The Gluten Mystery Continues

Elizabeth Roberts Health Guide March 17, 2011
  •  

    I can't wait for five years from now. Why? Because hopefully so much more will be known and understood why about 6% of the U.S. population is gluten-sensitive  and another 1% has celiac disease (CD).

     

    These numbers might not sound huge or astounding unless you are one of us who is either gluten-sensitive or has CD. The Wall Street Journal had an interesting article in the March 15, 2011 issue titled, Clues to Gluten Sensitivity (see it here: http://online.wsj.com/article/SB10001424052748704893604576200393522456636.html)

     

    In this article, Dr. Alessio Fasano, the medical director of the University of Maryland's Center for Celiac Research, told reporter Melinda Beck that "for the first time, we have scientific evidence that indeed, gluten sensitivity not only exists, but is very different from celiac disease."

     

    To me, this is big news. If you're a regular reader of my Shareposts, then you know that I have been gluten-sensitive for the past two years. I got tested for celiac, was told I didn't have it, and was then offered an anti-depressant by my doctor. He felt that the gluten-free diet was difficult and thought the medication would be helpful. I read this as him not wanting to deal with me because it was all in my head.

     

    Having Inflammatory Bowel Disease I've changed my diet a lot. And, while removing gluten from my diet wasn't easy it has been worth it because gone is the constant bloated, gassy, painful feeling. I was fully 100% gluten-free for nearly two years. Then we went to Spain to three weeks this past October. Having lived in Italy and spent a good amount of time in Spain over the past 15 years the one thing I cannot resist is their bread. It is handmade daily and it is delicious. I told myself before we left I wasn't going to eat it, and for the first 4 days I resisted. Then we settled into a villa in a small town and met the baker and just the smell of his bread found me tearing a piece from the loaf and savoring every bite. I ate a quarter of a baguette. I waited for 30 minutes for the tell-tale bloating, gas, and pain to kick in. Then I waited 60 minutes. Then two hours. And, nothing. No bloat, no gas, no pain.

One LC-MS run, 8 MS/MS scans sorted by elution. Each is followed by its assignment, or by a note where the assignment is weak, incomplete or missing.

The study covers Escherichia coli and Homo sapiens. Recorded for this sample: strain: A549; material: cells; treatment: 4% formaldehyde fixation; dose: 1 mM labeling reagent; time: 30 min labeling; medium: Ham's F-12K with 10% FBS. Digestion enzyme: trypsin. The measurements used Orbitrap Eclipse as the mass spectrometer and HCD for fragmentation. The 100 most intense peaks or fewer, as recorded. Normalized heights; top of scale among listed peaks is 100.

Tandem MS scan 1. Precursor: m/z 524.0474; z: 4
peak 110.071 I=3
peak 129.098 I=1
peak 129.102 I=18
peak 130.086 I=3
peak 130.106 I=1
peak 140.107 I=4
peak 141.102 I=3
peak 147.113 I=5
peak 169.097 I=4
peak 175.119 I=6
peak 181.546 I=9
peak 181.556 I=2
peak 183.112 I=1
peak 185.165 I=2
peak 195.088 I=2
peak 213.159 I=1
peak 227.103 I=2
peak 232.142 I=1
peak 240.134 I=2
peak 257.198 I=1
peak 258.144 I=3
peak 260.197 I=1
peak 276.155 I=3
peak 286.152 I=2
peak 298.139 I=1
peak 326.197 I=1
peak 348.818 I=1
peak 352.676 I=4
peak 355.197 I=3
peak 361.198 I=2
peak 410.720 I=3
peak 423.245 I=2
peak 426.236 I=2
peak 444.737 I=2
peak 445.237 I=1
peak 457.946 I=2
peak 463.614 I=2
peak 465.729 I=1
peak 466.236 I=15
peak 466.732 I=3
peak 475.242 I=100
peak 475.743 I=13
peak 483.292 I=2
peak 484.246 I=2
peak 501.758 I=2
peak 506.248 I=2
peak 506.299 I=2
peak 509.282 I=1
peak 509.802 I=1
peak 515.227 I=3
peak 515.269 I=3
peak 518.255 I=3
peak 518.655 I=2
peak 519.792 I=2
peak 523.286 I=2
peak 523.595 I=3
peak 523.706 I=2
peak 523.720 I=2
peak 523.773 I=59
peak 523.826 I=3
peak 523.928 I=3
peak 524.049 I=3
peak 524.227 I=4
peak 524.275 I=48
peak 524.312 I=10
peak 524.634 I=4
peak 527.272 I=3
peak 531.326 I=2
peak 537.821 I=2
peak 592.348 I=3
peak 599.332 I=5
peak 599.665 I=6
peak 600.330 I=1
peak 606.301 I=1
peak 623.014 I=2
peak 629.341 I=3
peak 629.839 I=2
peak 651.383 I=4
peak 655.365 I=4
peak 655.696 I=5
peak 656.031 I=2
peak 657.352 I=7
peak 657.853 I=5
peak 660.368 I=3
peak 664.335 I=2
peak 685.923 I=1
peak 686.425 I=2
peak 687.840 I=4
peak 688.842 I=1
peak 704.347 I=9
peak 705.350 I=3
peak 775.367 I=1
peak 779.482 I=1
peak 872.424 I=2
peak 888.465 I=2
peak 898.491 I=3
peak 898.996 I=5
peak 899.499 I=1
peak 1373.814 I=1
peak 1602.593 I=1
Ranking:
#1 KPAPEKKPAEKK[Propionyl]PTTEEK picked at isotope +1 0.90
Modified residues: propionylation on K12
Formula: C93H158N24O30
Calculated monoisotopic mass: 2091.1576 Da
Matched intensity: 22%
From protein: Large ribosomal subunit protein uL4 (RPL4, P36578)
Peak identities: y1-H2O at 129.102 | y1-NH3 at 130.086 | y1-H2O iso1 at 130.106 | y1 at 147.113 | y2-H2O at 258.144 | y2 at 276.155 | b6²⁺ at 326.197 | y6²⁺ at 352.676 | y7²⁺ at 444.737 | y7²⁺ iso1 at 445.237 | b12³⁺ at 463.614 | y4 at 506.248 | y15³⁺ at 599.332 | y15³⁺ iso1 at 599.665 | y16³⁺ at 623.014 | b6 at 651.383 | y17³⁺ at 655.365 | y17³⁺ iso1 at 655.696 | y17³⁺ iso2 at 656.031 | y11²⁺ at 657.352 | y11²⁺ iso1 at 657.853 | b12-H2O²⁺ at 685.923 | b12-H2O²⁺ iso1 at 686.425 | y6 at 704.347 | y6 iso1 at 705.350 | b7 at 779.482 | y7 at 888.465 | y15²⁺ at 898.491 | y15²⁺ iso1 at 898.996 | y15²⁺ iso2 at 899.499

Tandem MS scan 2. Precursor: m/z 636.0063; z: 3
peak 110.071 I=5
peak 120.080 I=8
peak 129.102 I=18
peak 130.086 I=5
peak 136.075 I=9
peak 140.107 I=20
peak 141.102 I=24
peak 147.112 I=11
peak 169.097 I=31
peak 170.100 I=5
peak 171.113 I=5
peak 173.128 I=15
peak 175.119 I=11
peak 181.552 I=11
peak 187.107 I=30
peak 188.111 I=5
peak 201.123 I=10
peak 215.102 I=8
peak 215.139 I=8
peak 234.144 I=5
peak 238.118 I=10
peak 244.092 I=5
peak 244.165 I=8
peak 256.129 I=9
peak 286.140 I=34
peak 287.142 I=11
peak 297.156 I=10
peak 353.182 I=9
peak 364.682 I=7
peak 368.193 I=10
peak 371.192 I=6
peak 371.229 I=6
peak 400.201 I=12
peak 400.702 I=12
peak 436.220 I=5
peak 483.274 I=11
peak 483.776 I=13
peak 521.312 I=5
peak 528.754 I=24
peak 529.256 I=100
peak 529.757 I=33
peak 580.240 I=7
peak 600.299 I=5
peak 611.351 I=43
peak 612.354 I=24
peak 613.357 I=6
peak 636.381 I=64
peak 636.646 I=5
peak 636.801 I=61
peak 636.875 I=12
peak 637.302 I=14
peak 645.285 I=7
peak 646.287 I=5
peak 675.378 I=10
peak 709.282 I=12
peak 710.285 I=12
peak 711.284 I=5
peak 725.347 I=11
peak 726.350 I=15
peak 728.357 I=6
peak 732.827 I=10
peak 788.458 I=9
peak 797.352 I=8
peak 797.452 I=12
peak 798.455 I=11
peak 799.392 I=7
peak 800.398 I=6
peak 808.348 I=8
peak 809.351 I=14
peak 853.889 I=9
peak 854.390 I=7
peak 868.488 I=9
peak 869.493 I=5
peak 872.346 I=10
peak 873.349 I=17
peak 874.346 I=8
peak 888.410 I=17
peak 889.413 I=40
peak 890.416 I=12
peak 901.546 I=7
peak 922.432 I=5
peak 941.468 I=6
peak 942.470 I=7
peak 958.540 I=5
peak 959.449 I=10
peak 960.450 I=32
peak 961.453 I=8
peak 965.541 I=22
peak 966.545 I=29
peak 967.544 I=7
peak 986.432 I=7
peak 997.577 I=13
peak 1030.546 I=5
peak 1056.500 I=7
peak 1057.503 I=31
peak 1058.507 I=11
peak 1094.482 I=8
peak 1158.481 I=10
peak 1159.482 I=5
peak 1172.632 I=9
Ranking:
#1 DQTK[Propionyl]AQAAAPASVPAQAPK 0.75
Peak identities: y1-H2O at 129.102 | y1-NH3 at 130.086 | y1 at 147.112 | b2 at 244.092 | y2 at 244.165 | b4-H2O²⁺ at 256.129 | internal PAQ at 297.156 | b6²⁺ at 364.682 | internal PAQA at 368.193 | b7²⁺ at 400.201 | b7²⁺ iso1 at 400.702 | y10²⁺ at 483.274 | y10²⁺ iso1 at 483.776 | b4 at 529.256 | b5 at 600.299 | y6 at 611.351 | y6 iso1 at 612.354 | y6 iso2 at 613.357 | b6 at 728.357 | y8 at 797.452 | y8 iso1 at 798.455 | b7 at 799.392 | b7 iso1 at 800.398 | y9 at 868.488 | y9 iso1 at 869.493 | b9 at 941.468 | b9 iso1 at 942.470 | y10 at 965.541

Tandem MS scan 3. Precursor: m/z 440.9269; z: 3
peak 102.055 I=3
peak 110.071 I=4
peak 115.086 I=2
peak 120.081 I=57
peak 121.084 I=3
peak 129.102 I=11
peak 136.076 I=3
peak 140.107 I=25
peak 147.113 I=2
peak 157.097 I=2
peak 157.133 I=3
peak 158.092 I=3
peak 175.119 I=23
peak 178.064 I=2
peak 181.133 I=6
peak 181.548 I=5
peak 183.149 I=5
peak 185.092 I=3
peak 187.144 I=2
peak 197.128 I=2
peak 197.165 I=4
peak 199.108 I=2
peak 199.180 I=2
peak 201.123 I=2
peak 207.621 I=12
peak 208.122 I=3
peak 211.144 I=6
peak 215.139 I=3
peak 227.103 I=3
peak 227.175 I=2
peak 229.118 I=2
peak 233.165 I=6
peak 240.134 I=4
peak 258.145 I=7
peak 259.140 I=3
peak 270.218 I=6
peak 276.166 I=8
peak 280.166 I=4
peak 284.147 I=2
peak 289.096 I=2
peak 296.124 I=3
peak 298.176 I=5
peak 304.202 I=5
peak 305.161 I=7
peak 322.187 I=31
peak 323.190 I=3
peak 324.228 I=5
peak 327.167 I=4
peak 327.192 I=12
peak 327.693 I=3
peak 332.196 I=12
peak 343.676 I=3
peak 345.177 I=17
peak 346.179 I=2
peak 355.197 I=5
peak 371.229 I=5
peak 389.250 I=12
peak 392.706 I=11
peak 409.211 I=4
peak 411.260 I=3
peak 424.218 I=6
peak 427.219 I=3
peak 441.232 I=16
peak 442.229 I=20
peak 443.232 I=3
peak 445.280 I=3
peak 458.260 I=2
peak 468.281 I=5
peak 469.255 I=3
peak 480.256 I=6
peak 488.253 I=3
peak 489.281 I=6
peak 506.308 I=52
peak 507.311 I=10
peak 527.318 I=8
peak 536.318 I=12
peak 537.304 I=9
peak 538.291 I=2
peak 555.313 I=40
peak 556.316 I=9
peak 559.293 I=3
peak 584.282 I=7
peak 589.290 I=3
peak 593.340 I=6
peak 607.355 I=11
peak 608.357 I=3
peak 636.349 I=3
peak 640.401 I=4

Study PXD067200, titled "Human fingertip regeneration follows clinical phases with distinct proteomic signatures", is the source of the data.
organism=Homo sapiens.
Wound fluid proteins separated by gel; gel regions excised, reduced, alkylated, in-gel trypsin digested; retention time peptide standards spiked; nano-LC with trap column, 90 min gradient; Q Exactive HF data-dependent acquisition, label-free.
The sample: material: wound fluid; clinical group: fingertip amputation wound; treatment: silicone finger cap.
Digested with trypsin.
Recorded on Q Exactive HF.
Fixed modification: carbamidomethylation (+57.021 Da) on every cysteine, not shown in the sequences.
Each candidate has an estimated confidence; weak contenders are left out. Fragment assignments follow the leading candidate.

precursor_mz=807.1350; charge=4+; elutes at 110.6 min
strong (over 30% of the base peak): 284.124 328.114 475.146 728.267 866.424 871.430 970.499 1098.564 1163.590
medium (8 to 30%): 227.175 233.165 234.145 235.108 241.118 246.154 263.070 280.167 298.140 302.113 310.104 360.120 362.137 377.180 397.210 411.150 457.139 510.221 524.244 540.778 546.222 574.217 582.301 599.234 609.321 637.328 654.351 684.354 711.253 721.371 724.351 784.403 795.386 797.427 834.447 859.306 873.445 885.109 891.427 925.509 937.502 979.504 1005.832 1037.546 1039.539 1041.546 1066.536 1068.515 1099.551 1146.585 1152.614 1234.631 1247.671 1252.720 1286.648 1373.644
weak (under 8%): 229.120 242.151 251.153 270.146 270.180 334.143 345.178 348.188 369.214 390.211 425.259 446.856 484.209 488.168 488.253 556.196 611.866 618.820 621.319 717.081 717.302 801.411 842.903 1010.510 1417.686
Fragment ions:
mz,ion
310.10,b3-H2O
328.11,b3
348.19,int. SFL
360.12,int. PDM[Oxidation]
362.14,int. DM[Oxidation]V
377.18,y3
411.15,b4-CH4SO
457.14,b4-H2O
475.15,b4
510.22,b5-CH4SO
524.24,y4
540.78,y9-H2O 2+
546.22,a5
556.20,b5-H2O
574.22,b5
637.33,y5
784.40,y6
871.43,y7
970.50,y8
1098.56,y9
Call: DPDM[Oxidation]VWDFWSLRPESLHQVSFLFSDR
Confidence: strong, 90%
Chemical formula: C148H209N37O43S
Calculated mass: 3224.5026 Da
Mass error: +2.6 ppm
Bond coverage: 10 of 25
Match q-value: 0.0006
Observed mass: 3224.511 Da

Now, I didn't go hog wild and start eating every gluten-filled piece of food I could find after this experiment, but I will admit to eating a slice or two of Spanish pan (bread) for the rest of our trip. And when I got home to the States I contacted a friend of mine who was buying locally grown and ground wheat flour (in 50 lb. bags) and asked if I could by 5 pounds to experiment with making my own bread. And so, since October I've been eating a few slices of fresh, handmade bread every week but keeping everything else fully gluten-free.

     

    It was in the second week in our Spain travels that my wooziness hit. It that feeling you get on a boat where the world just won't quite sit still. I wasn't too alarmed because I have some damage to my vestibular nerve, which controls balance, and I've had bouts of vertigo and wooziness on-and-off for some seven years.

  •  

    But this time, it was pretty constant. It ebbed and flowed, some days it was worse, others not as bad, and some days not noticeable at all. But it lasted long enough and had become bothersome enough that in January I went to talk to my doctor about it. He recommended I see a vestibular rehab therapist to help retrain my brain to deal with the damage done to the nerve. Working with her has helped immensely. But I was still experiencing the wooziness more often than not. To her this was not typical of the vestibular damage and she suggested I might have silent migraines (basically all the symptoms of a migraine - vertigo/woozy feeling, light sensitivity, sound sensitivity, etc. - without the headache). So, she suggested I do an elimination diet to remove the potential migraine trigger foods from my diet - things like chocolate, caffeine, aged cheese, fresh made bread, etc.

     

    I've gone through my two weeks of eliminating these foods and am now starting to add back into my diet, one-by-one, those foods that I haven't eaten in two weeks. And guess what? Fresh baked bread makes me woozy! I'll continue on with the migraine trigger food add-ins, but I've come to realize that I am most definitely gluten-sensitive as one of the symptoms beyond bloating and gas is wooziness and balance issues.

     

    So, I'm curious as to why. Why is gluten having such a profound effect on people in what seems so all of a sudden. Starting next Monday I'll be taking a five month class in whole foods cooking with an emphasis on nutrition. I'm taking it partly to help me, but also to help all of you. I find it interesting and frustrating that so much of the food we eat is making us sick or at least, causing us not to feel well, or exacerbating our symptoms of illnesses like IBD.

     

    I plan to keep a blog about my experience in this school which will run through August and hope you'll join me on my journey. You can find it at: www.eatlivelocally.com

     

    In the meantime, if you think you have a problem with gluten, see your doctor and get tested for celiac disease before you embark on eating gluten-free. And if they tell you that you don't have CD, be grateful, but then try your own gluten-elimination diet and see how you feel after a month. (Read here about what an Elimination diet is: http://www.healthcentral.com/ibd/c/2623/92582/elimination-diet)